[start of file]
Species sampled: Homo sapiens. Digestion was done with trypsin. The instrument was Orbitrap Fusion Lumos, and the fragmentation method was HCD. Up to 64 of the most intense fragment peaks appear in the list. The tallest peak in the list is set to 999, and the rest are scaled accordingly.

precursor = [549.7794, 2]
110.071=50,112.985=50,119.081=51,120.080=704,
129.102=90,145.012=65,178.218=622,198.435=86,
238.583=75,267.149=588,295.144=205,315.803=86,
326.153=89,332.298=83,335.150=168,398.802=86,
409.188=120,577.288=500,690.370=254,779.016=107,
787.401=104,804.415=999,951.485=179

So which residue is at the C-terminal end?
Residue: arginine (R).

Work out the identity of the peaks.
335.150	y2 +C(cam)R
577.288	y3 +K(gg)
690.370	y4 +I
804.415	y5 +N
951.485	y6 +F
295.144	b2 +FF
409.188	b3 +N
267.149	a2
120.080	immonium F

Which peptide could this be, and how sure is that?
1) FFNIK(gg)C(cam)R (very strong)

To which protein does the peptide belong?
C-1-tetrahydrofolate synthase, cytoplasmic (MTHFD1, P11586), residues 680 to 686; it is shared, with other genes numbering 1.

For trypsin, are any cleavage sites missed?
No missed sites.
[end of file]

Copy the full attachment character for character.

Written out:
Species sampled: Homo sapiens. Digestion was done with trypsin. The instrument was Orbitrap Fusion Lumos, and the fragmentation method was HCD. Up to 64 of the most intense fragment peaks appear in the list. The tallest peak in the list is set to 999, and the rest are scaled accordingly.

precursor = [549.7794, 2]
110.071=50,112.985=50,119.081=51,120.080=704,
129.102=90,145.012=65,178.218=622,198.435=86,
238.583=75,267.149=588,295.144=205,315.803=86,
326.153=89,332.298=83,335.150=168,398.802=86,
409.188=120,577.288=500,690.370=254,779.016=107,
787.401=104,804.415=999,951.485=179

So which residue is at the C-terminal end?
Residue: arginine (R).

Work out the identity of the peaks.
335.150	y2 +C(cam)R
577.288	y3 +K(gg)
690.370	y4 +I
804.415	y5 +N
951.485	y6 +F
295.144	b2 +FF
409.188	b3 +N
267.149	a2
120.080	immonium F

Which peptide could this be, and how sure is that?
1) FFNIK(gg)C(cam)R (very strong)

To which protein does the peptide belong?
C-1-tetrahydrofolate synthase, cytoplasmic (MTHFD1, P11586), residues 680 to 686; it is shared, with other genes numbering 1.

For trypsin, are any cleavage sites missed?
No missed sites.